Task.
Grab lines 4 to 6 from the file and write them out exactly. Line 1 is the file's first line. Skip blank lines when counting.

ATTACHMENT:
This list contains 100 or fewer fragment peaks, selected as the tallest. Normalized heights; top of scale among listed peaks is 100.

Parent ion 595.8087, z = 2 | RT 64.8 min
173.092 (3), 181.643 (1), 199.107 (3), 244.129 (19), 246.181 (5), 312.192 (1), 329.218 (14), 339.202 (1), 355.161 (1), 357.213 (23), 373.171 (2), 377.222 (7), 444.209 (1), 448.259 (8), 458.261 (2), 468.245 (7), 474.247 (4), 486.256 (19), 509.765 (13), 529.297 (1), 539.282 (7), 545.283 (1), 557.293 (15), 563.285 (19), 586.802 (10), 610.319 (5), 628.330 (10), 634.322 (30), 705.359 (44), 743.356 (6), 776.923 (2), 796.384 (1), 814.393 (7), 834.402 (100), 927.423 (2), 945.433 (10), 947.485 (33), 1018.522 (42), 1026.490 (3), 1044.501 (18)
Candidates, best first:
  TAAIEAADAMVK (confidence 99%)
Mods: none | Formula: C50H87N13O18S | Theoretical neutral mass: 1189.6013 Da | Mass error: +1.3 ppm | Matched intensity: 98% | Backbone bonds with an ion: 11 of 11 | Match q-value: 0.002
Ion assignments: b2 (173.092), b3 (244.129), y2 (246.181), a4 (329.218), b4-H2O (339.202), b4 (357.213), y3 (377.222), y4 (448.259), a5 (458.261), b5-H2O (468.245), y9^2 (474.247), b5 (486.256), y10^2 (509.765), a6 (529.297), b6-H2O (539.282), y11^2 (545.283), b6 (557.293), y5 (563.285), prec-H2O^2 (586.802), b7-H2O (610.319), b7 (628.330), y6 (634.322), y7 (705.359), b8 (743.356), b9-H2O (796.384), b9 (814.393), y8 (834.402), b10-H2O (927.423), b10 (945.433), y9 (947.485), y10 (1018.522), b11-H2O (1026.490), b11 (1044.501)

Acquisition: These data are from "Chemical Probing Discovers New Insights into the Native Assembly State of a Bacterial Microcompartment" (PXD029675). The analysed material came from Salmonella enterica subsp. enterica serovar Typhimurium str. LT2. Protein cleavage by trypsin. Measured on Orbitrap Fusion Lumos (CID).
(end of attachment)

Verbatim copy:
Candidates, best first:
  TAAIEAADAMVK (confidence 99%)
Mods: none | Formula: C50H87N13O18S | Theoretical neutral mass: 1189.6013 Da | Mass error: +1.3 ppm | Matched intensity: 98% | Backbone bonds with an ion: 11 of 11 | Match q-value: 0.002